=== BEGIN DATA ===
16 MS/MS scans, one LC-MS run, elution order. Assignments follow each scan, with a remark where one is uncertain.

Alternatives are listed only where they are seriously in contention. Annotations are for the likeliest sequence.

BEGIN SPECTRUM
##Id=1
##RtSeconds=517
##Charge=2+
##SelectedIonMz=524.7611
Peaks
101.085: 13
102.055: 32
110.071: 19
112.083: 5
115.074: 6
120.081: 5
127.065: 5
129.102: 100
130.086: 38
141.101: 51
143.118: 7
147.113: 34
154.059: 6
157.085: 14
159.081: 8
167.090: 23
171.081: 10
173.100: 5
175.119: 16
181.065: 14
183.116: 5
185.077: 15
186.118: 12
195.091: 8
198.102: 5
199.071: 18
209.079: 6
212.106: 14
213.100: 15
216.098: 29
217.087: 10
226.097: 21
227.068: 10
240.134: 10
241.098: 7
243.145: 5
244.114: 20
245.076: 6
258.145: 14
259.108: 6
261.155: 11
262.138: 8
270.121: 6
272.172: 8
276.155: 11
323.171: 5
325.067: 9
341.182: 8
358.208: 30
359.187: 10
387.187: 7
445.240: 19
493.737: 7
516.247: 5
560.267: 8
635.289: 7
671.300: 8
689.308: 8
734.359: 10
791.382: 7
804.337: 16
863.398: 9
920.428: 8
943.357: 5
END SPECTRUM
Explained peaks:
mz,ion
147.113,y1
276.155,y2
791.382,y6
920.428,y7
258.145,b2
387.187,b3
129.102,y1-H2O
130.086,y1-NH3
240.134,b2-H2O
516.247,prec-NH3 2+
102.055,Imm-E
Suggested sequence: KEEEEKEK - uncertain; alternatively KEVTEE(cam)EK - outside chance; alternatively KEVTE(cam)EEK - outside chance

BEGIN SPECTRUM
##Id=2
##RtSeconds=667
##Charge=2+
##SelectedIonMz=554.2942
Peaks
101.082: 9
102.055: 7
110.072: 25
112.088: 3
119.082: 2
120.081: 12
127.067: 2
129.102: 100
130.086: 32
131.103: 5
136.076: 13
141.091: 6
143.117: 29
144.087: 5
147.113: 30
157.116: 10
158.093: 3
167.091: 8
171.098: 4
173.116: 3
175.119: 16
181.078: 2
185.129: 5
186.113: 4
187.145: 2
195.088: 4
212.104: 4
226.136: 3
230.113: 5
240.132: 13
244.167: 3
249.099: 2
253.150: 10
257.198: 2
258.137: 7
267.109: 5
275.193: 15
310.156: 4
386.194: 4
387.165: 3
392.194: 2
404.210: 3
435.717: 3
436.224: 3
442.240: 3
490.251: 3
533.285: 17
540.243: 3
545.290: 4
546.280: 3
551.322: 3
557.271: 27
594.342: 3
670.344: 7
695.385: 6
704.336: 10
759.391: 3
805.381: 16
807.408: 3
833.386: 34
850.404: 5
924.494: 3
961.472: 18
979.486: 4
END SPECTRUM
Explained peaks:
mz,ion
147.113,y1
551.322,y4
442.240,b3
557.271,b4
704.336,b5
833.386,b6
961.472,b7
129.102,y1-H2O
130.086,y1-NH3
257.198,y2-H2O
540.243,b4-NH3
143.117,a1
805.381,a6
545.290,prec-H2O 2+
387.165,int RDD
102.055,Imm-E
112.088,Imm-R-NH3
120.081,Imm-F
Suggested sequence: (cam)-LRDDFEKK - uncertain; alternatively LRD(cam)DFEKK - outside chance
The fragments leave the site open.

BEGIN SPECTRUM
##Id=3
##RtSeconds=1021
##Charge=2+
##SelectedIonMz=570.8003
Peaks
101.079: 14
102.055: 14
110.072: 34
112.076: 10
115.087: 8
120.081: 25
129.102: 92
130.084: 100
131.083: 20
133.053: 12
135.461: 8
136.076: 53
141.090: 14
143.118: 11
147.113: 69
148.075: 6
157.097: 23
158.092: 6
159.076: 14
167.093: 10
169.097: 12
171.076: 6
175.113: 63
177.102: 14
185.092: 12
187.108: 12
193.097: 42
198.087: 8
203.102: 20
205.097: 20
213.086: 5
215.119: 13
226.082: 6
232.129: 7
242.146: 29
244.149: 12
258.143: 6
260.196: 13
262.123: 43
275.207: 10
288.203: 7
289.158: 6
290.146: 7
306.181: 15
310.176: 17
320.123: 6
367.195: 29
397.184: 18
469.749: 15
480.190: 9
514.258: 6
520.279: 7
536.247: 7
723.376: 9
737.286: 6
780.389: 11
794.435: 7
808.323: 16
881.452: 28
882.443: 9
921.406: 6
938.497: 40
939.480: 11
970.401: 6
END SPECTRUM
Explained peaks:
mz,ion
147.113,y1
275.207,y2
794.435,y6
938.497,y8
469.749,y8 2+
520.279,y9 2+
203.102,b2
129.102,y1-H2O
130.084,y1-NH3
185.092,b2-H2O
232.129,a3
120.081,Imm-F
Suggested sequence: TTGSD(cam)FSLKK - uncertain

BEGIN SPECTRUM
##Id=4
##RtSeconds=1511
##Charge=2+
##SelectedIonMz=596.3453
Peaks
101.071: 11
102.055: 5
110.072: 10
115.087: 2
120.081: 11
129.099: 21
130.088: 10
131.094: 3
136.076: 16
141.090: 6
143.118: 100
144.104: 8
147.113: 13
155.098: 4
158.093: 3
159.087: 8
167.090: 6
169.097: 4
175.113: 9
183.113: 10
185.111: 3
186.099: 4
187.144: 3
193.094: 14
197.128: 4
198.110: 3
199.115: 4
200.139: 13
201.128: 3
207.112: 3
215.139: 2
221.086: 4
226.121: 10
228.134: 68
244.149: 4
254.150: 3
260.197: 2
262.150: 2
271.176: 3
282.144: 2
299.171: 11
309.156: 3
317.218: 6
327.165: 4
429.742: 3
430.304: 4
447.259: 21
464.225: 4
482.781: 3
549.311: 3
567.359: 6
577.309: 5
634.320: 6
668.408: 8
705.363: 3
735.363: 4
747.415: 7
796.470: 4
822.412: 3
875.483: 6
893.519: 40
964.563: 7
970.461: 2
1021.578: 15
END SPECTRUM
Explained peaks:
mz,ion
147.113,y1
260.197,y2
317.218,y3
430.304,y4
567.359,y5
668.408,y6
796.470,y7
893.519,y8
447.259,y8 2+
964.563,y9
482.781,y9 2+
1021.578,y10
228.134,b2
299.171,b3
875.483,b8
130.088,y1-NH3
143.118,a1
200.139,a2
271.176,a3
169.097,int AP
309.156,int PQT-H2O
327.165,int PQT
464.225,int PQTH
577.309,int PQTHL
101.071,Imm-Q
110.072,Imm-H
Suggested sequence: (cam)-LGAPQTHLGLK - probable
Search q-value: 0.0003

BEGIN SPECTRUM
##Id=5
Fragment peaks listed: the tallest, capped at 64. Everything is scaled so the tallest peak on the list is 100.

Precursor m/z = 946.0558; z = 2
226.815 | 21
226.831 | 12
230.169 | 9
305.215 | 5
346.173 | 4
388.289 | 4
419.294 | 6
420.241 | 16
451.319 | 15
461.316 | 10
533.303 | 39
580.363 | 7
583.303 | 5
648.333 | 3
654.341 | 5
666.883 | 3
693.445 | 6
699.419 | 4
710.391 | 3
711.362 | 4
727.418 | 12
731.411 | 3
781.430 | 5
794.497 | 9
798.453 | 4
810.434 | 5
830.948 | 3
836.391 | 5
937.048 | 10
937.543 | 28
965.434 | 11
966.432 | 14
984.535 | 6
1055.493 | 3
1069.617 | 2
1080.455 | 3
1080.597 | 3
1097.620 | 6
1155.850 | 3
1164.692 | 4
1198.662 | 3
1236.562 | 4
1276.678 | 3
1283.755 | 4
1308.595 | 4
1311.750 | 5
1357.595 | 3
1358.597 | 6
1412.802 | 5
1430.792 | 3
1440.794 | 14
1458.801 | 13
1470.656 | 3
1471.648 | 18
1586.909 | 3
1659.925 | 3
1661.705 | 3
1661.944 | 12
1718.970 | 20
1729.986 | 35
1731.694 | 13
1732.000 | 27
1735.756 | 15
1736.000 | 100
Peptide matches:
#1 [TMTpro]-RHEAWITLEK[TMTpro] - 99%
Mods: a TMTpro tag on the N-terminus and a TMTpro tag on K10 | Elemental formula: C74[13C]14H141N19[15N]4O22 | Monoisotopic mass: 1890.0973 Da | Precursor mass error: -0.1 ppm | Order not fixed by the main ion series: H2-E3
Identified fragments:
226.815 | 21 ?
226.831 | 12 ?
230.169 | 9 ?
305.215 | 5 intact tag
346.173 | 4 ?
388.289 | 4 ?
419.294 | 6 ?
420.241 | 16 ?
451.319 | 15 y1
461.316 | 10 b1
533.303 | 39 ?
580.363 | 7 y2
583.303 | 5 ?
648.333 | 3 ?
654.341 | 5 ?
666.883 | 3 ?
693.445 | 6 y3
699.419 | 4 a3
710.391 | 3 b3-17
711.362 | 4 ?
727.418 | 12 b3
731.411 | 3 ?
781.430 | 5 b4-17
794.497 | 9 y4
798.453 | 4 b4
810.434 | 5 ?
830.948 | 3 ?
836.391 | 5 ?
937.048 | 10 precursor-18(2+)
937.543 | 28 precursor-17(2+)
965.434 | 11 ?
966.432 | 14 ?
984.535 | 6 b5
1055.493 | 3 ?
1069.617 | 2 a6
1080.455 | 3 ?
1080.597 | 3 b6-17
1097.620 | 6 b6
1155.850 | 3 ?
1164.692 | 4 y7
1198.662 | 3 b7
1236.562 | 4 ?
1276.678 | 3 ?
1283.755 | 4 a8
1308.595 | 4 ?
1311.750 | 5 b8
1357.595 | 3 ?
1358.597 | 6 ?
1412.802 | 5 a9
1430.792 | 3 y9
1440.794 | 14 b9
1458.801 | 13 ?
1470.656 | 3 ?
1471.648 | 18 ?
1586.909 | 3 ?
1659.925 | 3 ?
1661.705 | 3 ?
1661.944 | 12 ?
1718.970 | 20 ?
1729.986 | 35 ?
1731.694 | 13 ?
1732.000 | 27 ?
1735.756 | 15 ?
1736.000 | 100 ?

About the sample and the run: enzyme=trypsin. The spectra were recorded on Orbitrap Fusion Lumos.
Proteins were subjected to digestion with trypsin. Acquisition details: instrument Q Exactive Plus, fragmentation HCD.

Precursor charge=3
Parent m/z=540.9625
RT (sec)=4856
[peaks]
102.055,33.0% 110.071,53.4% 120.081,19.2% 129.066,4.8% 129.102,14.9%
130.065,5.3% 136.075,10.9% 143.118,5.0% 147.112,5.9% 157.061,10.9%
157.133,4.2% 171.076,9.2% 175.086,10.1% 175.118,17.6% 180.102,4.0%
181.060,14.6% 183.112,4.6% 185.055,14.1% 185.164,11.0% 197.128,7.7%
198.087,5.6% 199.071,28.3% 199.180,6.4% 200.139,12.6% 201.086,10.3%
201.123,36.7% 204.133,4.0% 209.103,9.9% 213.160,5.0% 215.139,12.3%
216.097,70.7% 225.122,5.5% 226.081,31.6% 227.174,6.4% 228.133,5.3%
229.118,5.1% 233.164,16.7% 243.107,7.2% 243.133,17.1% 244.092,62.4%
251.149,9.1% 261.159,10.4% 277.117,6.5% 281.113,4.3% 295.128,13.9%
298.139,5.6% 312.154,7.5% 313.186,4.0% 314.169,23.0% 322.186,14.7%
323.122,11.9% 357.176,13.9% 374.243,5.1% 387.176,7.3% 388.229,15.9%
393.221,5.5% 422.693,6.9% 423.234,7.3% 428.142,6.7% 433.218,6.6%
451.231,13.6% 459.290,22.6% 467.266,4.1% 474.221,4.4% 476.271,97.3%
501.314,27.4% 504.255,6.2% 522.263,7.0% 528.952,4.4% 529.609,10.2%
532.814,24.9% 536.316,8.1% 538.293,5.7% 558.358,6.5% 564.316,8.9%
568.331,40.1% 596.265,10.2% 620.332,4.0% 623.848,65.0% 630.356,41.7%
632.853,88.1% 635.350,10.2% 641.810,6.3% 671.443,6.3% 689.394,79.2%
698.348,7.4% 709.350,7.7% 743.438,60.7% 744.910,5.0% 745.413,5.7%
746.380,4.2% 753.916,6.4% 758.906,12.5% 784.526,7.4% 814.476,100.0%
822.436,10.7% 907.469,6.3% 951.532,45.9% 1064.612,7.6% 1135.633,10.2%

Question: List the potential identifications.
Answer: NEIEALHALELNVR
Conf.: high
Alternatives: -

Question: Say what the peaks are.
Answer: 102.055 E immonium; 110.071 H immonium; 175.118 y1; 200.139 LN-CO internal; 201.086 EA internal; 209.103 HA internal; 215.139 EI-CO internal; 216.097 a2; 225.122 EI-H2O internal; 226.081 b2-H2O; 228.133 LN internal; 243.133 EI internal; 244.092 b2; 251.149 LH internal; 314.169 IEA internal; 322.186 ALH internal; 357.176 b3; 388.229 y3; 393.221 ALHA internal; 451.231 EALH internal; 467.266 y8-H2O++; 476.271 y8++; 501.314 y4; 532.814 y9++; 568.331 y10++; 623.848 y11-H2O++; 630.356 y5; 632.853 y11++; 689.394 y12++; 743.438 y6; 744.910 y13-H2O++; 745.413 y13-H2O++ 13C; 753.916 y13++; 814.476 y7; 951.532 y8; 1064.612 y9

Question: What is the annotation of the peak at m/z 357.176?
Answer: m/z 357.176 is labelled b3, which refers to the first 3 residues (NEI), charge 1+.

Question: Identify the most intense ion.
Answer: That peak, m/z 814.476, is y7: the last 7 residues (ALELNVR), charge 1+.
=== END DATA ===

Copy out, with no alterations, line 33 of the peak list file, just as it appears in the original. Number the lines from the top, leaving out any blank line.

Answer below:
198.102: 5